Interviews Music


You always kept a very clear principle: make it
your own way. In the early days, did you expect to get this far, to reach the
25th anniversary?

Asko: Yes
and no. When the first ten years were done, we were very surprised: “Wow, it
has lasted this long”. But then the 15th anniversary was nothing special. We
didn’t notice the 20th anniversary, but the 25th… we like it! When we formed
the band, we had the dream of becoming professionals and having this band for a
long time. We were lucky.


{mosimage}Do you consider your legacy as a classic

P-K: We are
not the right people to answer that. We are still working on it and hopefully someday,
someone will come and tell us “you just made a classic”. If it’s not going to
happen, we are not going to stop because of that.

Asko: I
like many of our songs. I don’t know if they are classics, but I just like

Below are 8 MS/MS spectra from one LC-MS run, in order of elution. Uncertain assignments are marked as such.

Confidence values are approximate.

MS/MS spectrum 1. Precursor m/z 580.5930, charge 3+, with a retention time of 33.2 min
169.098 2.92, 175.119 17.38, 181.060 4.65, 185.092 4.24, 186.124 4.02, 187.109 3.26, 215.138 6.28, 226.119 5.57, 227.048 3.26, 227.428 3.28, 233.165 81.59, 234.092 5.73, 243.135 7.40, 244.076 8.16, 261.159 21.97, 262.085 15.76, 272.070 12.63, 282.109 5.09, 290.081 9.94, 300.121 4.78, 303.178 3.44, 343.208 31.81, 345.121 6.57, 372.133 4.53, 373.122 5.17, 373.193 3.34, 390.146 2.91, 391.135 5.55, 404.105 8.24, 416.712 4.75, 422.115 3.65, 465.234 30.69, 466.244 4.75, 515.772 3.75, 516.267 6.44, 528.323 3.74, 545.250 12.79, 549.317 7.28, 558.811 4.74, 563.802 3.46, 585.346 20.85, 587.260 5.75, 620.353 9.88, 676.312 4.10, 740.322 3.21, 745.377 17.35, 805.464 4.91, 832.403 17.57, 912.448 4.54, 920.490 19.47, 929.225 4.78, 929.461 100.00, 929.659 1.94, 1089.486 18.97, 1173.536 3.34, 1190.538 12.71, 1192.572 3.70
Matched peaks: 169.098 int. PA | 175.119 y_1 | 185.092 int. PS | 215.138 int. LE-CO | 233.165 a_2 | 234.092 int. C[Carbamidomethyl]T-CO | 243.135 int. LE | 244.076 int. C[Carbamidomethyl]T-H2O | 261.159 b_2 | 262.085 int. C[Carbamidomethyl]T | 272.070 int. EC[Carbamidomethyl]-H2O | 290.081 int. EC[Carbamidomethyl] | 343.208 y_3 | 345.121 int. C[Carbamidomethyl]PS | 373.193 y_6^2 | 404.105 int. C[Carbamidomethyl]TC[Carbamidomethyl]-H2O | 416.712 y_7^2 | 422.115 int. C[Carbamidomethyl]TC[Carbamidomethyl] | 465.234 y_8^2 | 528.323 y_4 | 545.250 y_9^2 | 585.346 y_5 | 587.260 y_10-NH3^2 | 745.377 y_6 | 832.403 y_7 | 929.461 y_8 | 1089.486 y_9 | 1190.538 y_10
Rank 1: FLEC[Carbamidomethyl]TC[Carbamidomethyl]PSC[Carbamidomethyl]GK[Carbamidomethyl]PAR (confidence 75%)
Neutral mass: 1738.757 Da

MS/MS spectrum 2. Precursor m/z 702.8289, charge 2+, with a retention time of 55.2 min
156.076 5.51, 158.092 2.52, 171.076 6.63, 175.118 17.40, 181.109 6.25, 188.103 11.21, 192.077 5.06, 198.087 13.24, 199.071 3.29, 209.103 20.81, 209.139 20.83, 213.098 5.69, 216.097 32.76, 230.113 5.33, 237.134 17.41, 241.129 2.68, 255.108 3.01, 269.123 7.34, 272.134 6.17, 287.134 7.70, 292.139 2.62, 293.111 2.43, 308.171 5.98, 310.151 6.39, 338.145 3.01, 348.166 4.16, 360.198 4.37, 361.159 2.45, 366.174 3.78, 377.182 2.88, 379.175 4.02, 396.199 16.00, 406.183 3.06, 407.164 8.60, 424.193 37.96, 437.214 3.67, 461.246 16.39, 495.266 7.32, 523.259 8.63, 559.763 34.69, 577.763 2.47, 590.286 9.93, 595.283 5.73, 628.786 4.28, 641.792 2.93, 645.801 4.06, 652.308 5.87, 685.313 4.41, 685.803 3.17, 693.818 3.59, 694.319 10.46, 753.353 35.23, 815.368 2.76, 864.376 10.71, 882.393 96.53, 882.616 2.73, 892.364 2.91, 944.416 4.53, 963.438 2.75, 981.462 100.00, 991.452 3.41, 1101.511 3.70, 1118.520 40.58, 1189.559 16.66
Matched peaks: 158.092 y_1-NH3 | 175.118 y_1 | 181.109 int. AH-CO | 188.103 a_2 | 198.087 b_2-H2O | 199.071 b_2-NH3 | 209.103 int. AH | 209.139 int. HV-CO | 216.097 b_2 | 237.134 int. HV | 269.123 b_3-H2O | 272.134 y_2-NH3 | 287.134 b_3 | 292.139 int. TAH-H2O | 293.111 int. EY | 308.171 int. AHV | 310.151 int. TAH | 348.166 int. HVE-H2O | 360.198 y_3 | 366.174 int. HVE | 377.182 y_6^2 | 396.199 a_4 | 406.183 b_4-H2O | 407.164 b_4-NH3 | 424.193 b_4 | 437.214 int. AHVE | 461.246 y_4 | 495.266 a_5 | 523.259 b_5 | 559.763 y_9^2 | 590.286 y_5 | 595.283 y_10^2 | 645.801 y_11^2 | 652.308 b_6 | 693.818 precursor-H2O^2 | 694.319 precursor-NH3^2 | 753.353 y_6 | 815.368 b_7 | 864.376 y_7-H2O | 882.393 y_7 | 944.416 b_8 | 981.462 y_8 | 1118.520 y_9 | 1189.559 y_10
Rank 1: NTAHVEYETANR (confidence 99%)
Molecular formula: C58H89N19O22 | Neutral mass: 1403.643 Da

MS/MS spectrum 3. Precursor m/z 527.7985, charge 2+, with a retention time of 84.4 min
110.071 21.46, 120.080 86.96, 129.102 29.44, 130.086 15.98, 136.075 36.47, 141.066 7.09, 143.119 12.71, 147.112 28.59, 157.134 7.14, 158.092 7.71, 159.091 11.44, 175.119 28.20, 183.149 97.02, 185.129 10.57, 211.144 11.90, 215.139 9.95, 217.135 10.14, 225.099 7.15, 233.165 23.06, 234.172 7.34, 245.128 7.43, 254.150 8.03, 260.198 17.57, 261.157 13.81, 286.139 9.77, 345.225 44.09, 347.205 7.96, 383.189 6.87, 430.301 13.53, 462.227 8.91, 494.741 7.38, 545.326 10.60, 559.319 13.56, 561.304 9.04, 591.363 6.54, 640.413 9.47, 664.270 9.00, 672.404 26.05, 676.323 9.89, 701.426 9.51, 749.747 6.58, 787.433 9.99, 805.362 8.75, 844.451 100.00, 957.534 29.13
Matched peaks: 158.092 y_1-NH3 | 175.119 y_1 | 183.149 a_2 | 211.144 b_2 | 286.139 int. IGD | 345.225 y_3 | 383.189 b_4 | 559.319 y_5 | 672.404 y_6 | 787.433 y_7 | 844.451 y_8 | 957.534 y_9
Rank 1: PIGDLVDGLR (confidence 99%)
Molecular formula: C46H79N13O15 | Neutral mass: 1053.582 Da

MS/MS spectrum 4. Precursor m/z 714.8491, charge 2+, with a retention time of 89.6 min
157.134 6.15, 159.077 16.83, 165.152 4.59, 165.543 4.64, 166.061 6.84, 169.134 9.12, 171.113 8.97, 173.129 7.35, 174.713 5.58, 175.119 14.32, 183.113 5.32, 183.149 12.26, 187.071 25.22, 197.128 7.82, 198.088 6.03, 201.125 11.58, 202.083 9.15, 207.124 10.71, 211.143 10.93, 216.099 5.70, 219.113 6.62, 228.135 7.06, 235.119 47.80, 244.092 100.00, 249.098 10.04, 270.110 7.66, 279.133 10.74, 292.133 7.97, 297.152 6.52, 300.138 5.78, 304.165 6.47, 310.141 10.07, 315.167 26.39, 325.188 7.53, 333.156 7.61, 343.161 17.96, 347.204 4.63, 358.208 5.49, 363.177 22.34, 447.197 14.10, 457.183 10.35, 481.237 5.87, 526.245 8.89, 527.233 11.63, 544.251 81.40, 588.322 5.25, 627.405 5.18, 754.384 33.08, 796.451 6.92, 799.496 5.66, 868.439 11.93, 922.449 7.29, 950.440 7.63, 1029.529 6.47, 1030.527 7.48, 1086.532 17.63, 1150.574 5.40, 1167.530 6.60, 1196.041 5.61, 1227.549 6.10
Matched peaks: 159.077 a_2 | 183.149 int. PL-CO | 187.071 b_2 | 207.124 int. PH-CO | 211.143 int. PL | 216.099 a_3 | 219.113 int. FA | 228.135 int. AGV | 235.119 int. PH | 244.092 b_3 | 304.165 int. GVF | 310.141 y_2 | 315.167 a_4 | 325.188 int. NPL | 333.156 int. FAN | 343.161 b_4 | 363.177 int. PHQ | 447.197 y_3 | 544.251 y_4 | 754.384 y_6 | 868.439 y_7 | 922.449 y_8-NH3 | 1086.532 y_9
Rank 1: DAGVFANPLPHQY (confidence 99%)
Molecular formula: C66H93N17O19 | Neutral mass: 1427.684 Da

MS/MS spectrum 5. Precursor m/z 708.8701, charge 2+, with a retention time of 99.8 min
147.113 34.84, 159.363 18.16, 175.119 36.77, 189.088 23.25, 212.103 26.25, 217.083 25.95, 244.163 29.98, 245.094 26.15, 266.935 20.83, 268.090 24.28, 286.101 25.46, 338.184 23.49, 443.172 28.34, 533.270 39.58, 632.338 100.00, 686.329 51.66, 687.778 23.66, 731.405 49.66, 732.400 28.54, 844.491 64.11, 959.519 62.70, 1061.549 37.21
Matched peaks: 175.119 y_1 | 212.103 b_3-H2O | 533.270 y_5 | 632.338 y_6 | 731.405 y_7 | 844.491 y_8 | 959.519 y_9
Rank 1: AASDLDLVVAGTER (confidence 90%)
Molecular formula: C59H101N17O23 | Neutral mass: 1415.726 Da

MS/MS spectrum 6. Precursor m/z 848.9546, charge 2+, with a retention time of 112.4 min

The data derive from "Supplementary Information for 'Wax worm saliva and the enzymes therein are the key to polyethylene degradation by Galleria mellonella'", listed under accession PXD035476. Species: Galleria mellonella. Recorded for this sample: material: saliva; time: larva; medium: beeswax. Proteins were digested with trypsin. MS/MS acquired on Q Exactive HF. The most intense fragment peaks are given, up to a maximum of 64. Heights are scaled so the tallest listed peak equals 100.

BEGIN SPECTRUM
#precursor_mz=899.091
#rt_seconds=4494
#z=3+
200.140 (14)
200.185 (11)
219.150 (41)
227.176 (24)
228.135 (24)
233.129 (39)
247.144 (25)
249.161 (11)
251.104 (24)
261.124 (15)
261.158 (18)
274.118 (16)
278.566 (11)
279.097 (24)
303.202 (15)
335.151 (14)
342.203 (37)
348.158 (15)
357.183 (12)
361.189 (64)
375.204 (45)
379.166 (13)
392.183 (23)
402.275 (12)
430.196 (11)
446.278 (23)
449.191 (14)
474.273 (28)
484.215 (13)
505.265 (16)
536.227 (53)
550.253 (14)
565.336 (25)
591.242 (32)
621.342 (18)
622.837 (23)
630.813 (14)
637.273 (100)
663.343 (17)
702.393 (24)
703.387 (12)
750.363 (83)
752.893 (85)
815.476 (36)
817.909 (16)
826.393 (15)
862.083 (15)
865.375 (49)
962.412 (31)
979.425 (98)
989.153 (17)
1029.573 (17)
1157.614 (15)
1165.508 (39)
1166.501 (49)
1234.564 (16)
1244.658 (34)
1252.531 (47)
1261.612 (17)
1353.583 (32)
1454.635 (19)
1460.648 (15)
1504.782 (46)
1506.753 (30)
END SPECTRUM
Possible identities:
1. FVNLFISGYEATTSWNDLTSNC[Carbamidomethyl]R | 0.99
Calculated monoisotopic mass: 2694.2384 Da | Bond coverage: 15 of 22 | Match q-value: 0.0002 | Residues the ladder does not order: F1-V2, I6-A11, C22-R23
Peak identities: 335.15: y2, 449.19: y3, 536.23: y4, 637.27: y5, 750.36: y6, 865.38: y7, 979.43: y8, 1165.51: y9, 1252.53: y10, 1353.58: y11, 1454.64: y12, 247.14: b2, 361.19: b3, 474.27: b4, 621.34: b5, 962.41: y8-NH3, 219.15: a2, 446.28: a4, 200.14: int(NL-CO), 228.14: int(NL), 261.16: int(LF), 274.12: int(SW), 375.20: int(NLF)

Your first album, Piano, rumpu ja kukka (1984),
came out when Hanoi Rocks was on the top, internationally releasing
Two steps from the move produced by Bob Ezrin in the United States.
How do you think your first album was received in the middle of that glam-rock

Asko: Some
people were happy that there was an alternative, but the record didn’t sell.

P-K: I’m not
so surprised because even when there are some nice moments, it is not so good.
We had some positive feedback and a lot of negative feedback, but we expected
that in a way. It wasn’t a surprise.


That first record is in Finnish, but since then
you changed completely to English. How was that decided?

PK: The
reason for changing our language was pretty natural. Almost from day one, one
of our aims was that we should play somewhere else than in Finland. It is
easier to do it if you use an international language like English.


Your sound has evolved, using more and more
technology and spending lots of hours in the studio. Do you like studio work?

Asko: Yes. Our
second album The kings of Hong Kong
took eight months. Even when it sounds so primitive and simple, there is a lot
of studio work behind it. There were lots of trials and experiments. That’s